What people wanted were jobs, not handouts - the pride of earning a paycheck. And in 1935, after a variety of temporary relief measures, a permanent nationwide jobs program was created. This was the Works Progress Administration (WPA), and it would forever change the physical landscape and the social policies of the United States.
The WPA lasted for eight years, spent $11 billion, employed 8.5 million men and women, and gave the country not only a renewed spirit but a fresh face. Under its colorful head, Harry Hopkins, the agency's remarkable accomplishment was to combine the urgency of putting people back to work with its vision of physically rebuilding America. Its workers laid roads and erected dams, bridges, tunnels, and airports. They stocked rivers, made toys, sewed clothes, and served millions of hot school lunches. When disasters struck, they were there by the thousands to rescue the stranded. And all across the country the WPA's arts programs performed concerts, staged plays, painted murals, delighted children with circuses, and created invaluable guidebooks. Even today, more than 60 years after the WPA ceased to exist, there is almost no area in America that does not bear some visible mark of its presence.
Politically controversial, the WPA was staffed by passionate believers and hated by conservatives; its critics called its projects make-work, and wags said WPA stood for "We Piddle Around". The contrary was true. We have only to look about us today to discover its lasting presence.
©2008 Nick Taylor; (P)2008 Tantor
"Eloquent and balanced....A splendid appreciation of the WPA." (Publishers Weekly)
"Vividly rendered - a near-definitive account of one of the most massive government interventions into domestic affairs in American history." (Kirkus)
Not having grown up in the depression I only knew what I briefly read about this period of Amercian history. I selected this book because I am genealogy geek, and discovered a family member who worked for the WPA, and named Harry Hopkins as his boss. So I goggled info on WPA, not knowing a thing about it. This book helped me live through the lives of several people during 1930 to 1943, and it helped me truly understand why FDR was such a great President. This book shows the groundwork for social reform from job projects to social security to arts programs. I was inspired by the need to build people up by giving them something to do, and for many it was also something they loved. Roosevelt's New DEAL policies had truly changed American politics and programs. I could not help but be reminded of the state of affairs we are in today and the need for a change. High praise to the author and the narrator. Incredible amount of research too!
My main take away from this book is how the unemployed during the depression wanted to work. How FDR thought just giving money was taking something away from peoples pride and that it would cause long term bad effects. Wow was he correct on that. Wish politicians would read up on him to understand that to give money is not the idea, give a job and build the persons character and pride.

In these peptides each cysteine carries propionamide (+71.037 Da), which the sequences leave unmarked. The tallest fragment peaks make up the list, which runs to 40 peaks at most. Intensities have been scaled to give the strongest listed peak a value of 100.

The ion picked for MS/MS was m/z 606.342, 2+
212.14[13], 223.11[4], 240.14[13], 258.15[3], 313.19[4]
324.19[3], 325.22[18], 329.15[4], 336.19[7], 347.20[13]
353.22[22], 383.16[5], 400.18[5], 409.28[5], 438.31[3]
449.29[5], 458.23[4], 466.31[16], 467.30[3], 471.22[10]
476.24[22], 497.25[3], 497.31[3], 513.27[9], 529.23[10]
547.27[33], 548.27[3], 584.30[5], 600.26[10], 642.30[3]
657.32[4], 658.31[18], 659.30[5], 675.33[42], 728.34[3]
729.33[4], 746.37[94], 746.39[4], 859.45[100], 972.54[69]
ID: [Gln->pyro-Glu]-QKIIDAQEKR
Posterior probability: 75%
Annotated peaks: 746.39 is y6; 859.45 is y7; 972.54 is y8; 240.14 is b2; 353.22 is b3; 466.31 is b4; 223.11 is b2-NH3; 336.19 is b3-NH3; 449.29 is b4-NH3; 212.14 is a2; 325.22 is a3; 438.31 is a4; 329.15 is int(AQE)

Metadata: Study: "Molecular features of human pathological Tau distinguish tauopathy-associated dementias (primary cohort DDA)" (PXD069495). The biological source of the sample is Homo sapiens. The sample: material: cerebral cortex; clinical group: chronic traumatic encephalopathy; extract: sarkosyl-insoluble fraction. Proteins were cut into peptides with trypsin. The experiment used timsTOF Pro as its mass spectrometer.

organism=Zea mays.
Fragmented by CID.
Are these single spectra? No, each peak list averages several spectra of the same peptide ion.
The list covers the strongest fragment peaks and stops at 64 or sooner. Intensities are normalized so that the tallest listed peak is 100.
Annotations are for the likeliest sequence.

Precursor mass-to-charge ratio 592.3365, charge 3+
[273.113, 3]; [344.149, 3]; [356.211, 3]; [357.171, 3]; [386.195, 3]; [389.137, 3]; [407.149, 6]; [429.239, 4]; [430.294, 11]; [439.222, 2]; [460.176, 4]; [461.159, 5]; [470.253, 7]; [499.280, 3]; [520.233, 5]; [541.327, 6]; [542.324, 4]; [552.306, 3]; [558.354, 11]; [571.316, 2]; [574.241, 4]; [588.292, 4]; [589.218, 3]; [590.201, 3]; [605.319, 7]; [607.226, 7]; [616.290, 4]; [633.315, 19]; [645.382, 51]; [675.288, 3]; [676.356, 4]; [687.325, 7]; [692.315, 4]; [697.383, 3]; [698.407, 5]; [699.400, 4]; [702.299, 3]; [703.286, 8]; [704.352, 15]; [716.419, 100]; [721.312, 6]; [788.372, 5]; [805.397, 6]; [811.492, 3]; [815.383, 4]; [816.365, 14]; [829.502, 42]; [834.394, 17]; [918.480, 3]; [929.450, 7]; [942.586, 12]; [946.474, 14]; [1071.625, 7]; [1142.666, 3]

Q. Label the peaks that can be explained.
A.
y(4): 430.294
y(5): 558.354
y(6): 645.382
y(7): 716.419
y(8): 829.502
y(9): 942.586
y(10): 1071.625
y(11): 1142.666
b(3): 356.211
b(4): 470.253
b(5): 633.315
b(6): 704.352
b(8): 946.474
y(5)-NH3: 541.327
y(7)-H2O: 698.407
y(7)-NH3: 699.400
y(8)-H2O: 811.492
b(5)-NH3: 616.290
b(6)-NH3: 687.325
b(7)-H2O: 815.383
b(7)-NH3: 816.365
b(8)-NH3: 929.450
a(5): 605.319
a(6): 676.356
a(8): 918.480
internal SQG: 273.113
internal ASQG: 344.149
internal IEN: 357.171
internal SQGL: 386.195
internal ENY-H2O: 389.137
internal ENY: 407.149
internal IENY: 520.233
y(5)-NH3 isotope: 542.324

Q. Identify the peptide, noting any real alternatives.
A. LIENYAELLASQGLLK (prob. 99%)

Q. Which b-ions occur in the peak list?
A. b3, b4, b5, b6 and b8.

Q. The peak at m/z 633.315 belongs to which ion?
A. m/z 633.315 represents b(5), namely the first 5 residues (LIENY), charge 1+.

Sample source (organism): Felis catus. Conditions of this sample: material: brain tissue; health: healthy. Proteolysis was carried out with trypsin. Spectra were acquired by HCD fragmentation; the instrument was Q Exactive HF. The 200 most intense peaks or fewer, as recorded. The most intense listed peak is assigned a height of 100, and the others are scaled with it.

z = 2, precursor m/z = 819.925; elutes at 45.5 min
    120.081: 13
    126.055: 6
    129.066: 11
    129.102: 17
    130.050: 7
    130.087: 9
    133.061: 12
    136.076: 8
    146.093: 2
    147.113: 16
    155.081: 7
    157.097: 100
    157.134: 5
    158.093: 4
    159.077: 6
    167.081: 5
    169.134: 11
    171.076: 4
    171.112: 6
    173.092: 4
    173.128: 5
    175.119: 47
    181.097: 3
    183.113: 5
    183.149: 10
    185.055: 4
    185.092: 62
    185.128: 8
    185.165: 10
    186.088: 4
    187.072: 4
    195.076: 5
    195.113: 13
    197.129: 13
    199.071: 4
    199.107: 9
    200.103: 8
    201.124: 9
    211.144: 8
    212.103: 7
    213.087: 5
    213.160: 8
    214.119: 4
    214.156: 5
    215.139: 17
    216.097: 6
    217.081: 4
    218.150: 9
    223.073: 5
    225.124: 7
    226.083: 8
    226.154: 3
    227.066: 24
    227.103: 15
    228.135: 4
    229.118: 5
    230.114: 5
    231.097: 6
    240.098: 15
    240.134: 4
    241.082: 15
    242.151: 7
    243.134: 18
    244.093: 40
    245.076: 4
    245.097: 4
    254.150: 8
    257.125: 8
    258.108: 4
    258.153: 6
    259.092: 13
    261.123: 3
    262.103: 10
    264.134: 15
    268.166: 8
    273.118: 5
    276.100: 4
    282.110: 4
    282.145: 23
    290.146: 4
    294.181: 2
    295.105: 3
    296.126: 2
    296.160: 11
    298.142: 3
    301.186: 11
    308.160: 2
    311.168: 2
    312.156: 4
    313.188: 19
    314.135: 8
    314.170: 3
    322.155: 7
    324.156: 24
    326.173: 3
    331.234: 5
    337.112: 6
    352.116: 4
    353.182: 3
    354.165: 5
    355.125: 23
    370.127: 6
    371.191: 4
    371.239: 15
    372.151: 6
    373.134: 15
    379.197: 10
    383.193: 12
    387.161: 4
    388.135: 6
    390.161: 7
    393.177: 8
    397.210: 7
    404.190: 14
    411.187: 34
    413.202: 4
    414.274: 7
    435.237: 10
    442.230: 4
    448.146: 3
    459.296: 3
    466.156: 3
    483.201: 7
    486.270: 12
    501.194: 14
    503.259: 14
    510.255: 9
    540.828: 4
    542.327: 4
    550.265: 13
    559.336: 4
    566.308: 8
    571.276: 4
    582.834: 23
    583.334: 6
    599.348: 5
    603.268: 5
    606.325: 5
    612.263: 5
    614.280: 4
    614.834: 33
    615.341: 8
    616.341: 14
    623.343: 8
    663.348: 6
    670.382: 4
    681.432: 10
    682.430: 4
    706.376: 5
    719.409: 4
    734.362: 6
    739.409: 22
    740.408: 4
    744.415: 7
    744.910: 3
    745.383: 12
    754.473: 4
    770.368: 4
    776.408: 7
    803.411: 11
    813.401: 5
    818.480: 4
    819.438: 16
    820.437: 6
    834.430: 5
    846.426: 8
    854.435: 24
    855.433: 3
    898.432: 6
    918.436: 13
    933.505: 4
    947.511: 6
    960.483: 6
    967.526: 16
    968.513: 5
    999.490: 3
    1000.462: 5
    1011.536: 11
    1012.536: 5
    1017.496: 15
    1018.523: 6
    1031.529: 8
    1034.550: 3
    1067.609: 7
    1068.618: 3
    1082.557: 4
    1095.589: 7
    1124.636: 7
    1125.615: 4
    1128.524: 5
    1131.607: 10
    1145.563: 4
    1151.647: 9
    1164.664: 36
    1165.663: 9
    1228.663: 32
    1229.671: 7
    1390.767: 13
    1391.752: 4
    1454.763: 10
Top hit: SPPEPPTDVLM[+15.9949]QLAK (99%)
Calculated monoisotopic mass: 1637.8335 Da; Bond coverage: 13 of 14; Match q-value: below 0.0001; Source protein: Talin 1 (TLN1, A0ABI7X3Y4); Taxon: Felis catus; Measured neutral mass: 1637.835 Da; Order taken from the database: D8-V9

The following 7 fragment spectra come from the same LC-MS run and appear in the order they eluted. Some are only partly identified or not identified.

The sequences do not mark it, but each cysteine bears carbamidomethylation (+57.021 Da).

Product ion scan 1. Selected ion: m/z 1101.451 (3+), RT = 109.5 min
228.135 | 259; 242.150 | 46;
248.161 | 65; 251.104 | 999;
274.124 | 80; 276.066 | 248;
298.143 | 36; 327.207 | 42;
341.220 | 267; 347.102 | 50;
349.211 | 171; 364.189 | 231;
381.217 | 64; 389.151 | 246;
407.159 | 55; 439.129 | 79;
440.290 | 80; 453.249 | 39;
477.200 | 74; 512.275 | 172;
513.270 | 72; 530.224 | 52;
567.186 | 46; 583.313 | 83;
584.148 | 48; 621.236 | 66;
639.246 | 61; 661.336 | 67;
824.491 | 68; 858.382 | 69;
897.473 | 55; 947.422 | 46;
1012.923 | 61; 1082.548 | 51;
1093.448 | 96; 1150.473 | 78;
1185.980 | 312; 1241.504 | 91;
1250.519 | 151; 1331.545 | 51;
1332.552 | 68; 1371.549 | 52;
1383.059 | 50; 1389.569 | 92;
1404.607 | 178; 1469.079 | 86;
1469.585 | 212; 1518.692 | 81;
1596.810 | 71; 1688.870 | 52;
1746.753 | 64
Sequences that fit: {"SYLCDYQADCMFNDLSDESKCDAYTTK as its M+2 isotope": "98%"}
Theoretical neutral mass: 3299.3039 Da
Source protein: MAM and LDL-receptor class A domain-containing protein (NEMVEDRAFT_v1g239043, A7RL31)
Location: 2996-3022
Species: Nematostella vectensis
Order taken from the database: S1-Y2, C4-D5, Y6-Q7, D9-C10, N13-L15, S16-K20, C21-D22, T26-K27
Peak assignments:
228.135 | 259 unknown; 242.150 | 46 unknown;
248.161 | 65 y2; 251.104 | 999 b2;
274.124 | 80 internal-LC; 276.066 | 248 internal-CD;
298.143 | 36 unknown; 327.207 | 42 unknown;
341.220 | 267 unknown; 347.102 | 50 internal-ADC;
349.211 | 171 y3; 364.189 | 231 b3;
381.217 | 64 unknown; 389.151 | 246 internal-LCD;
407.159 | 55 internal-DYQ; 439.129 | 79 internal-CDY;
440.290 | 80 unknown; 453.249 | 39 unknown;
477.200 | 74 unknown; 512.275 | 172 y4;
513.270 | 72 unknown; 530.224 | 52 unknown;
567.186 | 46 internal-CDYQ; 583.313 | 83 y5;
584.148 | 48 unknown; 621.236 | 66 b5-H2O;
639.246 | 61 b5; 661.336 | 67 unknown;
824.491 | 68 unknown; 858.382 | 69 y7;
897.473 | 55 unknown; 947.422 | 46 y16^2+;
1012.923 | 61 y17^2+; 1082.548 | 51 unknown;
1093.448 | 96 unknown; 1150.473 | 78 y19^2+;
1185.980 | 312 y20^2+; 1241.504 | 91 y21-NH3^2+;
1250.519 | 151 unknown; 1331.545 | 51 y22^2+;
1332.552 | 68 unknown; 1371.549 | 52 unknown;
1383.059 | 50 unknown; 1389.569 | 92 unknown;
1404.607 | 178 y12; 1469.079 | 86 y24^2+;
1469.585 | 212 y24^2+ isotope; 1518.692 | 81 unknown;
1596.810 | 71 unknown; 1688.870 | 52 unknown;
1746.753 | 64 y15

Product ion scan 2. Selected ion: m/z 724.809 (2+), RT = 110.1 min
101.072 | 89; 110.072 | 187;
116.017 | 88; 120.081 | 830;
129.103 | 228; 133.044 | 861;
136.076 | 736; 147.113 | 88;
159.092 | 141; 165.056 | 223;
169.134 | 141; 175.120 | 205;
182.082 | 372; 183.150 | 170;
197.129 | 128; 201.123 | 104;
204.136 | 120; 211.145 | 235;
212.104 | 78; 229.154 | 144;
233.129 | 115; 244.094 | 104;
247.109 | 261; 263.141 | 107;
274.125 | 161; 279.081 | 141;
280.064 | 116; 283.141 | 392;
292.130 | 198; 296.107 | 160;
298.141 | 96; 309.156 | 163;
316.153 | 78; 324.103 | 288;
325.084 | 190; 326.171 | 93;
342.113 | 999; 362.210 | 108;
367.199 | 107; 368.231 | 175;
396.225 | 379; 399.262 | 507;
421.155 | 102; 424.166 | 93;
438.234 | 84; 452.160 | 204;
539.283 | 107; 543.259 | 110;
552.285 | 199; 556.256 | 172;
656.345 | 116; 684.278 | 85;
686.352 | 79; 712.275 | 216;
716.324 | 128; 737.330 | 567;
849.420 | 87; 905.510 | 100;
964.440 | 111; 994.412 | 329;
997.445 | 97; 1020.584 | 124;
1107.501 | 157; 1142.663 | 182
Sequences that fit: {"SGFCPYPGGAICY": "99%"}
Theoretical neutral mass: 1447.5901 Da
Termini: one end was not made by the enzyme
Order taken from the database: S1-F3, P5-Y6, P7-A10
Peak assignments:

Excellent book with a lot of history that isnt taught. Great narrator also.
This book is a marvelous history of an agency that helped to transform the United States during a period of monumental misery. American Made tells the story of the WPA and how it put impoverished and unemployed men and women to work building and updating America's infrastructure during the Great Depression. The book describes an agency that personifies the positive outlook of Franklin Roosevelt and his trusted associate, Harry Hopkins. The WPA embodied their preference for work, craftsmanship, skill, ability, and creativity rather than providing unnecessar "make work" projects or the do nothing "dole".
This history clarifies the evolution of the WPA from an emergency agency designed to provide incomes for the unemployed in the bleak winter months of 1933 through its termination in 1942 in the full employment environment of World War II. Nick Taylor catches the unique flavor of the agency and provides an excellent account of the Writers Project, the Theater Project, and the Artist Project. Taylor captures the rationale for assisting out of work authors, actors, and artists in a time of economic catastrophe and he carefully details their accomplishments. He also underscores the monumental lasting accomplishments of unskilled and semi-skilled employees of the WPA.
This book is worth a full and complete listening.
American made is an incredible "tour de force" of primary materials of the WPA. Lots of first hand stories which bring to life what the depression and the WPA meant.
However, it is not without serious shortcomings that limit its interest. First, there is little structure to the story beyond a certain chronological and thematic outline so you are exposed to a long unstructured series of events. Second, it is completely one-sided and uncritical on Roosevelt and especially Harry Hopkins, at times even hagiographic. Finally, it has no thesis or lessons learnt beyond the fact that the WPA was important and relevant.
In summary, might be worthwhile for real buffs of Roosevelt, Hopkins or the New Deal. However, there are plenty of better history books (in general and on the period) that would be a much better use of their time for most people.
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